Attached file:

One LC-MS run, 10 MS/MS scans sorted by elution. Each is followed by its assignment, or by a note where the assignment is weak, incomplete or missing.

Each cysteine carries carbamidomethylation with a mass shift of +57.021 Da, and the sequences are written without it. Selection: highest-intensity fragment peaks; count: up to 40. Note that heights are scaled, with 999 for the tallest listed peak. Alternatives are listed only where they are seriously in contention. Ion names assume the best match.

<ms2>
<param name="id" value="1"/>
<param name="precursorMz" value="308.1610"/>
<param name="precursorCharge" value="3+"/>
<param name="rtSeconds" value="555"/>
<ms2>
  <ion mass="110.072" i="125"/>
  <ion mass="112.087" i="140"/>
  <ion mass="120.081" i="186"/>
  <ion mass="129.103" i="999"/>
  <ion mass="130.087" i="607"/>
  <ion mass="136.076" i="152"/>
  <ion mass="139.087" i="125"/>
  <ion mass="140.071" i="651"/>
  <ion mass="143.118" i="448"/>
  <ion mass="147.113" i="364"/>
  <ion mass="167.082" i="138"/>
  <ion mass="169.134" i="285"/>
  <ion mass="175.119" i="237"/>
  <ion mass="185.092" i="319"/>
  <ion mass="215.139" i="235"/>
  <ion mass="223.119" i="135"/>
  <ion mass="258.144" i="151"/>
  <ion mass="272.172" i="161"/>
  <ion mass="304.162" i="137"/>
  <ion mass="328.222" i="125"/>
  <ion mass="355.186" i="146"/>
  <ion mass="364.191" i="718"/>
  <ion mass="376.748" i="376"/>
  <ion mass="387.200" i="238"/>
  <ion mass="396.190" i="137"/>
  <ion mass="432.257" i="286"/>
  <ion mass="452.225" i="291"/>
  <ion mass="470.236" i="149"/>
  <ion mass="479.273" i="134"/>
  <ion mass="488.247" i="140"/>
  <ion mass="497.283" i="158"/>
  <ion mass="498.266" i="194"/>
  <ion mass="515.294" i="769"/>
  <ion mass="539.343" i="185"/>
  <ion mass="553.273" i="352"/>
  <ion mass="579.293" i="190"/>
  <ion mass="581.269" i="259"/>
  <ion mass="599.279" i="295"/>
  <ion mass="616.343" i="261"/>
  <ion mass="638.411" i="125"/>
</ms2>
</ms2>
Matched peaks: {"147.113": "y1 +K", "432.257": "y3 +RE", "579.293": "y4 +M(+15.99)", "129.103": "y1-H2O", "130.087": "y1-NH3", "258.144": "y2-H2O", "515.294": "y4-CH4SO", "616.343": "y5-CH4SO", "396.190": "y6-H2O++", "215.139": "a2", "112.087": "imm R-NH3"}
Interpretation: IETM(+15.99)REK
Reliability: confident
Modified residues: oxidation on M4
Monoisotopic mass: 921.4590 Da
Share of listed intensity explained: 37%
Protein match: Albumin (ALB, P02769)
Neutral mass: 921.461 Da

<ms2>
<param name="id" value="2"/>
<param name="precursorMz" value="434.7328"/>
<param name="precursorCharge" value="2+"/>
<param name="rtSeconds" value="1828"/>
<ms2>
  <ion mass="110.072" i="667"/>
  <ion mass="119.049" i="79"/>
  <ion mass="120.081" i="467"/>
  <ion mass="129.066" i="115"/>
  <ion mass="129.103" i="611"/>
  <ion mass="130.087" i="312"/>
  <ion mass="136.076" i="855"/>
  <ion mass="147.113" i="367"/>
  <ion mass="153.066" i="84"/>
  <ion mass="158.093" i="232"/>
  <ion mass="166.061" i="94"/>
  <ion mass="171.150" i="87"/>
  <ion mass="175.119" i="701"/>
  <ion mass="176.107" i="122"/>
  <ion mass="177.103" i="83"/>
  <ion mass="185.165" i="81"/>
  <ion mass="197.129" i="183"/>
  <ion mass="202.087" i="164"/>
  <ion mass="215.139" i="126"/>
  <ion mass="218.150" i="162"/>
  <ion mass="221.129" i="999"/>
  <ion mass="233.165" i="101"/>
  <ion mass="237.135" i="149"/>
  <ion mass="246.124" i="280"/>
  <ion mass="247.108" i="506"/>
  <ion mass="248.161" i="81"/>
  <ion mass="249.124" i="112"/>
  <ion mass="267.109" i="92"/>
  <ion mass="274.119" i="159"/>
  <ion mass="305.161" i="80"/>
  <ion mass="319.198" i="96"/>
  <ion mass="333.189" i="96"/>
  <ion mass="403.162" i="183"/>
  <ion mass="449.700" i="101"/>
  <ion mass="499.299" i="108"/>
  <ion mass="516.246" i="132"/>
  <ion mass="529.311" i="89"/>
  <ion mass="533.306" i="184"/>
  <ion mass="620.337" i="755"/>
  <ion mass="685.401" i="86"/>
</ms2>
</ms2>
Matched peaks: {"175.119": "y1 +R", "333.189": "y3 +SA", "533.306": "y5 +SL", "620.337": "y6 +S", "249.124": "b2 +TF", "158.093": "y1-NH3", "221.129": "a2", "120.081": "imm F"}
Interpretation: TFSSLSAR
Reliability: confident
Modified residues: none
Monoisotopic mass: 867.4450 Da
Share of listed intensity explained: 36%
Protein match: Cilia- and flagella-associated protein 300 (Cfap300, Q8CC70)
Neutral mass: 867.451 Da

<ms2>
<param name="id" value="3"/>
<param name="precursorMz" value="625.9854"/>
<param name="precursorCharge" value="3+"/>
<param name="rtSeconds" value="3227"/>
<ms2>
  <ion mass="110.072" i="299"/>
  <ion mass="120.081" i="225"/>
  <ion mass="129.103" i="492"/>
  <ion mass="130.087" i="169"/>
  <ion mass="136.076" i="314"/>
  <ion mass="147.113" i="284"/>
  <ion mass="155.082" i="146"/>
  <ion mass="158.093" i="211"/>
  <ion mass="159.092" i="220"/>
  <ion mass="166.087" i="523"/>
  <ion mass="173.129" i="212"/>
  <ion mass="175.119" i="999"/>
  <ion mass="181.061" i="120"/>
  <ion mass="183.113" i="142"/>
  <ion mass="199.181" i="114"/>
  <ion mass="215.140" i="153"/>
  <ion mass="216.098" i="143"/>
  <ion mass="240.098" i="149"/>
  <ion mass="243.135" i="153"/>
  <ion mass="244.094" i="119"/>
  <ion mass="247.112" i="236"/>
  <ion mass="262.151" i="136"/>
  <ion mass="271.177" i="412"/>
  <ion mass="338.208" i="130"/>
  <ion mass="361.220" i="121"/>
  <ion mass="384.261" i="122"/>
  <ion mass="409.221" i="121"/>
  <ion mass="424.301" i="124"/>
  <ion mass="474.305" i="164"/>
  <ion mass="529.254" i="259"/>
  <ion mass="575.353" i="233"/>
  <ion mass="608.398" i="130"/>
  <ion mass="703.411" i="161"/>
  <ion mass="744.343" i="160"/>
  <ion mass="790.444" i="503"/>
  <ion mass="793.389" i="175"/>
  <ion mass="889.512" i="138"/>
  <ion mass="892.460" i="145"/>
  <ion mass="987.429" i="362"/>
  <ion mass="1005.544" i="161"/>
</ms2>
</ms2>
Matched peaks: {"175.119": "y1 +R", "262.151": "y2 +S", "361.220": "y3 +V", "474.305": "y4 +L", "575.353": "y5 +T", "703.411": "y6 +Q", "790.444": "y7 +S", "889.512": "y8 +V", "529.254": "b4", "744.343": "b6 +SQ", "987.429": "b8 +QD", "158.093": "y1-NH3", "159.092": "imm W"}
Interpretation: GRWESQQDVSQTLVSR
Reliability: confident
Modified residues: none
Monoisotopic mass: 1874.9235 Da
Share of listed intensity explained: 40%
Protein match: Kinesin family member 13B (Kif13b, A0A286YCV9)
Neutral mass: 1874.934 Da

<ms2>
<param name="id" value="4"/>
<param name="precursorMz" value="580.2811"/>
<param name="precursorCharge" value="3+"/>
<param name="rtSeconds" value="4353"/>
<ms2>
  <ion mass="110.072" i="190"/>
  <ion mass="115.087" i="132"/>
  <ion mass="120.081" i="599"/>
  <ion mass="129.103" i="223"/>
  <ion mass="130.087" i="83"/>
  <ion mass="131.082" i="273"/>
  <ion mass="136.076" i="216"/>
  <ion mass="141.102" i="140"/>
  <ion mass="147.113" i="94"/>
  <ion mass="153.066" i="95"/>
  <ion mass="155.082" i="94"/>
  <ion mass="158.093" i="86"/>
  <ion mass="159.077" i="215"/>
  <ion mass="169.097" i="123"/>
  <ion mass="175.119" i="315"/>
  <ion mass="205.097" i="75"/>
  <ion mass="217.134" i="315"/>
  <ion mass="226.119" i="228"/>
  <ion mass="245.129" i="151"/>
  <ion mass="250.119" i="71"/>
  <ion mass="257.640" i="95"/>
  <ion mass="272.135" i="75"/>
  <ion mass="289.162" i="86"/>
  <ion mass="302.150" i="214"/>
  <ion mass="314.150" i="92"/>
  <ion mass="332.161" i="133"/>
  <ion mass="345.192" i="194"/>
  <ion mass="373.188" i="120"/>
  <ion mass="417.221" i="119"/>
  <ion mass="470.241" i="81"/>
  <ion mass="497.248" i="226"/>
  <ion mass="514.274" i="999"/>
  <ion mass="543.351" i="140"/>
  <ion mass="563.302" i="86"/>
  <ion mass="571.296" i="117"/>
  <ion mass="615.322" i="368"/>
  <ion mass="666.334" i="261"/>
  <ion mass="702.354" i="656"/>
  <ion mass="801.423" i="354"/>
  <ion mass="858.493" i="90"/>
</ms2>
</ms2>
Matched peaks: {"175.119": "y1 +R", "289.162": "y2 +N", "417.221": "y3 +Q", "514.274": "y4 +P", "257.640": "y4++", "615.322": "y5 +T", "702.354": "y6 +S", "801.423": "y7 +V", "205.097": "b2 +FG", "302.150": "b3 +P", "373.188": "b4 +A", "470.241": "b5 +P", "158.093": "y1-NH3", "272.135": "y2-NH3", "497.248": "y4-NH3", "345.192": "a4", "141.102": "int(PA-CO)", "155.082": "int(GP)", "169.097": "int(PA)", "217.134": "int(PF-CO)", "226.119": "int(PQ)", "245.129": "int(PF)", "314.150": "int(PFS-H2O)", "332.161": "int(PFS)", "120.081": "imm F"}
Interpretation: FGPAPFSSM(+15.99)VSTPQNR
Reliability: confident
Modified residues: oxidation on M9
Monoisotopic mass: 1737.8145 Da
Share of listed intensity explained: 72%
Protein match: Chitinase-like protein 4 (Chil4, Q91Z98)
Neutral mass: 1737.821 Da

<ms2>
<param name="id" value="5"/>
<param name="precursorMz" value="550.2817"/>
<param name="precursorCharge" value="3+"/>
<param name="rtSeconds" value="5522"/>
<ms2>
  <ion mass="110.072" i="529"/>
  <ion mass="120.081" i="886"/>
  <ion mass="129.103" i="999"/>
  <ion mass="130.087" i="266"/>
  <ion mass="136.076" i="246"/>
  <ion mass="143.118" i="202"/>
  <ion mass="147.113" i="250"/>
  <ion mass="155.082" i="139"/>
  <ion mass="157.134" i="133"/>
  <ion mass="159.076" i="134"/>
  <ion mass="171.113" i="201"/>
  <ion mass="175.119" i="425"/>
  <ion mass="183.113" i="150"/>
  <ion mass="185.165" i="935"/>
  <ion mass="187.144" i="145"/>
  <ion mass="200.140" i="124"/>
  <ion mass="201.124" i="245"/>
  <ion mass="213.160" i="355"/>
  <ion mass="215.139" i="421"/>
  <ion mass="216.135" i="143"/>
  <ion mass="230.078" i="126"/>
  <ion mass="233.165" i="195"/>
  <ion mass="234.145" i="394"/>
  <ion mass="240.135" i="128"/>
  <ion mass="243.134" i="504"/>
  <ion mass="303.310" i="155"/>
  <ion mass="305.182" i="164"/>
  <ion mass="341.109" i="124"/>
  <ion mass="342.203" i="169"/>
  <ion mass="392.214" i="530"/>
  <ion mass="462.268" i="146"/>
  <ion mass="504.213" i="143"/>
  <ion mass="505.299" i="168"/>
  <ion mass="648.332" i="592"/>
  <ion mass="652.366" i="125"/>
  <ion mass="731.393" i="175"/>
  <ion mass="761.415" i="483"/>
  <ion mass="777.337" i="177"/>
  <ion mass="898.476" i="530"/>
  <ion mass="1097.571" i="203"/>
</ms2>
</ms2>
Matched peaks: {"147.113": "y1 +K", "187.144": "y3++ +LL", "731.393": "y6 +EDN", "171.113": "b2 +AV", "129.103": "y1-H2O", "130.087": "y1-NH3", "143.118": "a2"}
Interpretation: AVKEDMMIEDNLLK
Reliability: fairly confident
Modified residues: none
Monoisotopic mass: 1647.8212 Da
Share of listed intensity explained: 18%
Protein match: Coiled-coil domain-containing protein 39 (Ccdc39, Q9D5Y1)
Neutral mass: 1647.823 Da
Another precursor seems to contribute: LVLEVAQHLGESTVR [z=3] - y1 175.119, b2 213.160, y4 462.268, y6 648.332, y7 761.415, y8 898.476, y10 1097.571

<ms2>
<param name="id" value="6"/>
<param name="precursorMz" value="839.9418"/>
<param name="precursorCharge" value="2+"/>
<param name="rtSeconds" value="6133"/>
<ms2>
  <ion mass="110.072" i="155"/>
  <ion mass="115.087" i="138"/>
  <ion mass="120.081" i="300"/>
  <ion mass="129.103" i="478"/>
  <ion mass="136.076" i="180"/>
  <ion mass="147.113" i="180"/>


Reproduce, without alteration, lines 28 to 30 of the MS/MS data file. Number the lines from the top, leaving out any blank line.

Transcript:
  <ion mass="328.222" i="125"/>
  <ion mass="355.186" i="146"/>
  <ion mass="364.191" i="718"/>